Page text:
[OWASP-ESAPI] Hiding errors / CSRF token

Rogan Dawes lists at dawes.za.net
Wed Nov 26 05:46:53 EST 2008

Davy Tielens wrote:
> Hi,
> I've been experimenting with this project for a couple of weeks and in 
> my opinion I must say this is a wonderful project. There is a great need 
> for projects like this because most developers don't know much about 
> security but with the quality code ESAPI provides even those developers 
> can produce very secure web-applications.
> After implementing ESAPI into a project I sometimes got uncatched 
> exceptions and stacktraces (developer's fault, not ESAPI) while running 
> my application. These stacktraces where showed in the client's browser, 
> providing a lot of information to possible attackers. I was wondering if 
> it is possible to hide these errors from the user using ESAPI. Maybe by 
> redirecting users to a default error page which could be declared in the 
> ESAPI.properties file?

Ideally, this could be caught by the ESAPI filter, although I don't know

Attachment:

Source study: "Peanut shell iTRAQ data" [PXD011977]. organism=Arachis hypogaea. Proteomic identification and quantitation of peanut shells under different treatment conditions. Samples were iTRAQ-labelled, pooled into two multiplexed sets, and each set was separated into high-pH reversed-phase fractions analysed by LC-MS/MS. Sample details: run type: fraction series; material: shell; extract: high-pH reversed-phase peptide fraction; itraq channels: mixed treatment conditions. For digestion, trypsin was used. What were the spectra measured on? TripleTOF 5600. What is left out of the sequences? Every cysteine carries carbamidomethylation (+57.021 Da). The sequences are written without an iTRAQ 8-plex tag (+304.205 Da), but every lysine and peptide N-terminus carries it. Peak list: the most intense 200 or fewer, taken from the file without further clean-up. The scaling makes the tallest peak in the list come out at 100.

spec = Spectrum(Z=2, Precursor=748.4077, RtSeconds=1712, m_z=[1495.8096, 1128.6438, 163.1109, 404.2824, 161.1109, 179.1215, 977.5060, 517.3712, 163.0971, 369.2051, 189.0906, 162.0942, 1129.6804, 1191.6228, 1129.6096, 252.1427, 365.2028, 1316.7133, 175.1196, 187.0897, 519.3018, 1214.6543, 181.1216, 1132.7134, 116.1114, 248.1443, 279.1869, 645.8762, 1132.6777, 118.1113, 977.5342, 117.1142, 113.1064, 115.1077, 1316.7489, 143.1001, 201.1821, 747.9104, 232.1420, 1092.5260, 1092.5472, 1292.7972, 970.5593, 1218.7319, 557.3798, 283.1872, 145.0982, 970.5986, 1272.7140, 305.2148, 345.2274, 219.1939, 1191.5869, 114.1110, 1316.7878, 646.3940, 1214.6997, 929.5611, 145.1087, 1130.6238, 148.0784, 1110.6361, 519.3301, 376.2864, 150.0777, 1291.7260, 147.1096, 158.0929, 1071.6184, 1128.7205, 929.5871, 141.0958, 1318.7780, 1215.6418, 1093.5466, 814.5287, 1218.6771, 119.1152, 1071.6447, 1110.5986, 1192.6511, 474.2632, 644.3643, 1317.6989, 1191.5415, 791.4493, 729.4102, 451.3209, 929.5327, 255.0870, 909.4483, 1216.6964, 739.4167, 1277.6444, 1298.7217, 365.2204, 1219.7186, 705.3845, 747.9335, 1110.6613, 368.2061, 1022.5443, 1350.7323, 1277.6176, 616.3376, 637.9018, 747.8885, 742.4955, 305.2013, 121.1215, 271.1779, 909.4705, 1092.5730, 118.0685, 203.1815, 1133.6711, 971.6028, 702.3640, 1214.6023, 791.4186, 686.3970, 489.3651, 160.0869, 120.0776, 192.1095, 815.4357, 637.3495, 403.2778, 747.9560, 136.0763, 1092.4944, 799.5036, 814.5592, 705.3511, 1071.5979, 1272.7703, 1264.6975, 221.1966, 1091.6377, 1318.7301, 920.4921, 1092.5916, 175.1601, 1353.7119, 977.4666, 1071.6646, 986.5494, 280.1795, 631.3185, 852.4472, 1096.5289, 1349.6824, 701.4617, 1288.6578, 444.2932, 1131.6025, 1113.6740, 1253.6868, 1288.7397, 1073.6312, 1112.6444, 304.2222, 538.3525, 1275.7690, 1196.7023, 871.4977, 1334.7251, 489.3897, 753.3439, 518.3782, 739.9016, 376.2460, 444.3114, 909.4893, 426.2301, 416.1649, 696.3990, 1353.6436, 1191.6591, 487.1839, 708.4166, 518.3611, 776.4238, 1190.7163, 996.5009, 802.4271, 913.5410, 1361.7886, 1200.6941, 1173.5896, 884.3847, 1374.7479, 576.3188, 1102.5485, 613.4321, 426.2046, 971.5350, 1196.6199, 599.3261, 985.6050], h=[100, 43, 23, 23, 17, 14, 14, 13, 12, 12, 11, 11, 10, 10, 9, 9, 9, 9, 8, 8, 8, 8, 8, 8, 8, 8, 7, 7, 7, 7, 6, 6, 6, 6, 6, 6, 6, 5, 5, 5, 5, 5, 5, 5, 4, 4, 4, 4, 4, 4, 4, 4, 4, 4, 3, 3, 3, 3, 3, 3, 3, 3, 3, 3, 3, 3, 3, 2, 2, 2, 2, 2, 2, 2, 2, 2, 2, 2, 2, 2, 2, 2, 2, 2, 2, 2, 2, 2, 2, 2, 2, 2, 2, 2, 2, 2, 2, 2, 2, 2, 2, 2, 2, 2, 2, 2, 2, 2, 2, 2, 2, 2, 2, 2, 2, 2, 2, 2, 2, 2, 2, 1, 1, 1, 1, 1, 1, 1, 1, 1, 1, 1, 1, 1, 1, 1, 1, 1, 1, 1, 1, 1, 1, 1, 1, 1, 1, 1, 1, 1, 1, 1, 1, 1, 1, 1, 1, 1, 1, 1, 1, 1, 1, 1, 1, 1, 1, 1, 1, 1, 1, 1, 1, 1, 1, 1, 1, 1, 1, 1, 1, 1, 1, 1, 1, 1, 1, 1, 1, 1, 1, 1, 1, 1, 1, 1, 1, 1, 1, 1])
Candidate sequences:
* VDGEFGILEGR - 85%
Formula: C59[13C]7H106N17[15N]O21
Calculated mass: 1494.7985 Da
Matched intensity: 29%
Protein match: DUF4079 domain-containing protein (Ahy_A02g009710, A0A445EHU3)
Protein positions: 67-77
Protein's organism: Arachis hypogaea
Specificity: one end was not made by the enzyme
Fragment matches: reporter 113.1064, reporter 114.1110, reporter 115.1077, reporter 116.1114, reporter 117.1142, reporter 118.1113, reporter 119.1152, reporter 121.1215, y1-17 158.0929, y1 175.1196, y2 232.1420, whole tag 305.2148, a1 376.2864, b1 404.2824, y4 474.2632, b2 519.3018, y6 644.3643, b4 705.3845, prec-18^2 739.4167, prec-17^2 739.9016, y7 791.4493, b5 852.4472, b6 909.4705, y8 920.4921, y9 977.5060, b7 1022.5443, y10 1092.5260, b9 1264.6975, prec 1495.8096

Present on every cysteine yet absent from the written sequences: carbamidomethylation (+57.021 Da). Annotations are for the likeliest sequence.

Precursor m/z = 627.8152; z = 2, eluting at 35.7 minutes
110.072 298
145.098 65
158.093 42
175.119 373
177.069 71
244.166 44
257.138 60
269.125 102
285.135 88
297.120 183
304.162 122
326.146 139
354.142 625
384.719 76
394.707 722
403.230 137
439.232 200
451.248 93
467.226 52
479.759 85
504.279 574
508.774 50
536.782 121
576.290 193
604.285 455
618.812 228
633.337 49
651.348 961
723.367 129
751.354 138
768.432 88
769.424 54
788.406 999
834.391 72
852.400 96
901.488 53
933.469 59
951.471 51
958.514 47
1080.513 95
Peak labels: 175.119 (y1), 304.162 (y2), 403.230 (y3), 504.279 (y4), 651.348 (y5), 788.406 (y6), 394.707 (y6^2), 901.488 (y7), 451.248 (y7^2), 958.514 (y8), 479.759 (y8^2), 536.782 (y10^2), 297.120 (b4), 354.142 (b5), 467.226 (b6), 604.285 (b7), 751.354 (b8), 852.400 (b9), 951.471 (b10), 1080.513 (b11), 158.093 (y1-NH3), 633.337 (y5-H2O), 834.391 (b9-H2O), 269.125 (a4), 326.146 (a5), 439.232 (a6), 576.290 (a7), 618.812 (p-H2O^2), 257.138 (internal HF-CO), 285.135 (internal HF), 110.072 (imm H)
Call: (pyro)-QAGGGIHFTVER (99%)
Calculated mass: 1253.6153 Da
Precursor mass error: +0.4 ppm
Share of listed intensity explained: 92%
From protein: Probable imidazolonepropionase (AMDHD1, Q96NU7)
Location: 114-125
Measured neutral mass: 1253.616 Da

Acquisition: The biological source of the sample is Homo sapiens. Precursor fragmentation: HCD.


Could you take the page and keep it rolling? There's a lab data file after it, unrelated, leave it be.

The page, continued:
if that is possible.

> An other question I have is concerning the CSRF-token. When using an 
> unique CSRF-token each request it's not possible anymore to use the 
> browsers reload, back and forward button. 

No, this is a compromise that has to be made. Unfortunately, it is too 
complex to retain previous CSRF tokens, and associate them with the 
specific URL (and parameter set) that they apply to, and as you mention 
below, too memory intensive.

This approach also means that users that open multiple windows to the 
same app are also not supported.

> Is it possible to use the 
> unique token and still be able to use those buttons? I was thinking to 
> save the previous tokens on a session, but maybe this could be to memory 
> consuming when visiting many pages? An other option, which I'm currently 
> using is to use a unique CSRF-token each session, but this reduces the 
> security of the application because the token could be stolen and 
> misused during a session. Any opinions/tips?

Using per-session CSRF tokens is the default, I think, for the exact 
reason that it is least likely to break existing application paradigms.

If the CSRF token can be stolen and misused during a session, all bets 
are off anyway. There are two ways that this can be achieved:

1) Through XSS, in which case they could also extract the per-operation 
CSRF token if they wanted to.
2) Through network sniffing, in which case they can also extract the 
per-operation CSRF-token if they wanted to.


Rogan Dawes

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